As you recruit new members this fall, are you being intentional about creating a diverse and inclusive chapter? Your chapter should reflect the student body at your college; everyone is a potential PTK member, which means you need a recruitment plan that reaches — you guessed it — everyone.
Dr. Theresa Ramos and Dr. Tomas Ramos, advisors to the Chi Gamma Chapter at Tacoma Community College in Washington, led an educational forum on diversity at PTK Catalyst 2018. Some of the key takeaways from their session have been worked into this article.
What does this mean?
Diversity is the range of human differences, including but not limited to race, ethnicity, gender identity, sexual orientation, age, social class, physical ability or attributes, religious or ethical values system, national origin, and political beliefs. It encompasses acceptance and respect: you understand that each individual is unique, and you recognize those individual differences.
Inclusion is involvement and empowerment, where the inherent worth and dignity of all people are recognized. Phi Theta Kappa prides itself on being an inclusive organization — members only need to hit that minimum grade point average.
Research has shown that all students gain important skills when working in a diverse environment. Diversity is also an important determinant for future success — in order to better prepare students in our chapters for the work environment, we need to create inclusive and diverse chapters.
So, it’s important to always stop and assess how your chapter is doing. What efforts are you making to assure all students on campus feel welcome in your chapter?
Start by making new friends
College campuses host numerous student clubs and organizations, all of them different, and all focused on helping a specific subset of the student population feel welcome. For instance, there are clubs for international students, LGBTQ students, students with disabilities, and military veterans.
Some organizations target specific majors, others target special interests and hobbies. Some are built around race, others are built around religion.
Make friends with the students in these groups. You don’t even have to do it alone — have your PTK chapter partner with another student organization for a service project or fundraiser.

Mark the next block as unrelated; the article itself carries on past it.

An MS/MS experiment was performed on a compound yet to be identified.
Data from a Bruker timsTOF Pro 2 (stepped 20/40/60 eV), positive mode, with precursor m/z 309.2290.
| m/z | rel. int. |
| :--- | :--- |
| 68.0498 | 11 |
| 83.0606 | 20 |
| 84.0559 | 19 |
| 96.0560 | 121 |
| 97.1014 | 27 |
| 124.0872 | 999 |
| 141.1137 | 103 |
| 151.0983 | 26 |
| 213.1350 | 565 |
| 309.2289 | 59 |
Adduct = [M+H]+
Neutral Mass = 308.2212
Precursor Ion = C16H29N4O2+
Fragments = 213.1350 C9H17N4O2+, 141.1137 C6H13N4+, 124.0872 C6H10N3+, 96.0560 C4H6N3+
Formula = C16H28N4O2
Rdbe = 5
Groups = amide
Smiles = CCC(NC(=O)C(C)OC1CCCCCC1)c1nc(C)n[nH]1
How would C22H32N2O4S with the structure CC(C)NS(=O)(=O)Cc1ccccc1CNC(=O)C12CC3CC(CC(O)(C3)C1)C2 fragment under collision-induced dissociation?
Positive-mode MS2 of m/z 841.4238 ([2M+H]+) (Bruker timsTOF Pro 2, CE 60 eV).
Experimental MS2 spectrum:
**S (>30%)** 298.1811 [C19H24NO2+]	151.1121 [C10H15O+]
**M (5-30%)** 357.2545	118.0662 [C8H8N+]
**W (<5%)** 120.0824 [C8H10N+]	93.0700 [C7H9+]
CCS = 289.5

Work with your chapter officers and advisors to develop an inclusion plan for your campus. Identify which clubs and organizations you would target for partnership, and create a list of high-profile individuals on your campus who are PTK members.
Look within your chapter for help, too — which members or officers are also involved with other campus organizations?
Be strategic in your messaging
The “I AM PTK” recruitment campaign is built on five different “personas,” each designed to reflect a set demographic among PTK members. There’s a traditional college student, an international student, a returning adult student, a career-technical student, and someone in the healthcare field.
This diverse campaign aims to represent as much of the community college population as possible. The hope is that all students can see some part of themselves in at least one of these personas. Be conscious about the word choices in your recruitment campaign.
Which brings us to your chapter’s recruitment messaging. Create your own I AM PTK personas based on the students at your college, or build a different promotional campaign. The important part is that your peers are able to see themselves as members.
You could also take your college’s tagline and adjust it to be in line with PTK messaging. At Tacoma Community College, for example, the tagline is “Reach Higher.” The Chi Gamma Chapter could adapt it into a campaign called “Reach Even Higher with PTK.”
Not all messaging is verbal, though. Is your chapter set up to be inclusive? Are your meetings accessible to students with mobility issues? Do you offer the opportunity to attend meetings online for those who are unable to attend in person? Using a video conferencing service like Zoom can also increase engagement among your members.